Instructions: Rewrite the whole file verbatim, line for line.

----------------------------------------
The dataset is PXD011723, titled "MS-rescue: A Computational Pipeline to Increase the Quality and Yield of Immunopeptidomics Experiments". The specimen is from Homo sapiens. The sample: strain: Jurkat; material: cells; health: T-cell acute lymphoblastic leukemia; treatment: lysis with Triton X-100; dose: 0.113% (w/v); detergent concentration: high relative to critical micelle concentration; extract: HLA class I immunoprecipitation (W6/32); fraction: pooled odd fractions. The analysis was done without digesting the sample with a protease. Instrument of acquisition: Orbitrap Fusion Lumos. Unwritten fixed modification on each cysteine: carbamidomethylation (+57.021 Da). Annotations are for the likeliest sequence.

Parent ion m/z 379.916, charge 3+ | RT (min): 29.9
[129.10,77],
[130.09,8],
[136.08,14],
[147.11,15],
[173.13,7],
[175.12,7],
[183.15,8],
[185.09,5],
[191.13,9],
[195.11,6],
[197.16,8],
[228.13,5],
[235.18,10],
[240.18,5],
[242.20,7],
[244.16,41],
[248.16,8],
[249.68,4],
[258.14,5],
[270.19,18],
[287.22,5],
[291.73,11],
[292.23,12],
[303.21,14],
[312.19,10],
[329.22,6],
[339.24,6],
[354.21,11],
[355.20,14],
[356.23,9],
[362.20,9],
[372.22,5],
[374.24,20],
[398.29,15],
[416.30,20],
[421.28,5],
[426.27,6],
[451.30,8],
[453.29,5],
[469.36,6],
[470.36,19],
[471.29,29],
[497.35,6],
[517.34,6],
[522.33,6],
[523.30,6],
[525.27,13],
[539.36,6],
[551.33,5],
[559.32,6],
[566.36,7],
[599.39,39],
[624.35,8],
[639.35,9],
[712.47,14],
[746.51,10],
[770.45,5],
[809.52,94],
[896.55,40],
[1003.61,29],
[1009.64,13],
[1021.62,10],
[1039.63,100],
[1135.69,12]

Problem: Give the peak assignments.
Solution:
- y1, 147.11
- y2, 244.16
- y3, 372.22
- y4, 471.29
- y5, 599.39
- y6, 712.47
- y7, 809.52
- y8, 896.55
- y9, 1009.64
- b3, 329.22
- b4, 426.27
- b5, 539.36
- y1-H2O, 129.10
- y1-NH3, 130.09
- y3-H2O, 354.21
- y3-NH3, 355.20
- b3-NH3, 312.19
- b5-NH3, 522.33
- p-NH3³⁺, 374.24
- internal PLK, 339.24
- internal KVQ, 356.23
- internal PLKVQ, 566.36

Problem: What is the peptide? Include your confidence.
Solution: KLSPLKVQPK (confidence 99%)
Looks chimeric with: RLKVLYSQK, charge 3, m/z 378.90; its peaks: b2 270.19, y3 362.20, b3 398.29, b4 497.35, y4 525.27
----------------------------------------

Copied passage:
The dataset is PXD011723, titled "MS-rescue: A Computational Pipeline to Increase the Quality and Yield of Immunopeptidomics Experiments". The specimen is from Homo sapiens. The sample: strain: Jurkat; material: cells; health: T-cell acute lymphoblastic leukemia; treatment: lysis with Triton X-100; dose: 0.113% (w/v); detergent concentration: high relative to critical micelle concentration; extract: HLA class I immunoprecipitation (W6/32); fraction: pooled odd fractions. The analysis was done without digesting the sample with a protease. Instrument of acquisition: Orbitrap Fusion Lumos. Unwritten fixed modification on each cysteine: carbamidomethylation (+57.021 Da). Annotations are for the likeliest sequence.

Parent ion m/z 379.916, charge 3+ | RT (min): 29.9
[129.10,77],
[130.09,8],
[136.08,14],
[147.11,15],
[173.13,7],
[175.12,7],
[183.15,8],
[185.09,5],
[191.13,9],
[195.11,6],
[197.16,8],
[228.13,5],
[235.18,10],
[240.18,5],
[242.20,7],
[244.16,41],
[248.16,8],
[249.68,4],
[258.14,5],
[270.19,18],
[287.22,5],
[291.73,11],
[292.23,12],
[303.21,14],
[312.19,10],
[329.22,6],
[339.24,6],
[354.21,11],
[355.20,14],
[356.23,9],
[362.20,9],
[372.22,5],
[374.24,20],
[398.29,15],
[416.30,20],
[421.28,5],
[426.27,6],
[451.30,8],
[453.29,5],
[469.36,6],
[470.36,19],
[471.29,29],
[497.35,6],
[517.34,6],
[522.33,6],
[523.30,6],
[525.27,13],
[539.36,6],
[551.33,5],
[559.32,6],
[566.36,7],
[599.39,39],
[624.35,8],
[639.35,9],
[712.47,14],
[746.51,10],
[770.45,5],
[809.52,94],
[896.55,40],
[1003.61,29],
[1009.64,13],
[1021.62,10],
[1039.63,100],
[1135.69,12]

Problem: Give the peak assignments.
Solution:
- y1, 147.11
- y2, 244.16
- y3, 372.22
- y4, 471.29
- y5, 599.39
- y6, 712.47
- y7, 809.52
- y8, 896.55
- y9, 1009.64
- b3, 329.22
- b4, 426.27
- b5, 539.36
- y1-H2O, 129.10
- y1-NH3, 130.09
- y3-H2O, 354.21
- y3-NH3, 355.20
- b3-NH3, 312.19
- b5-NH3, 522.33
- p-NH3³⁺, 374.24
- internal PLK, 339.24
- internal KVQ, 356.23
- internal PLKVQ, 566.36

Problem: What is the peptide? Include your confidence.
Solution: KLSPLKVQPK (confidence 99%)
Looks chimeric with: RLKVLYSQK, charge 3, m/z 378.90; its peaks: b2 270.19, y3 362.20, b3 398.29, b4 497.35, y4 525.27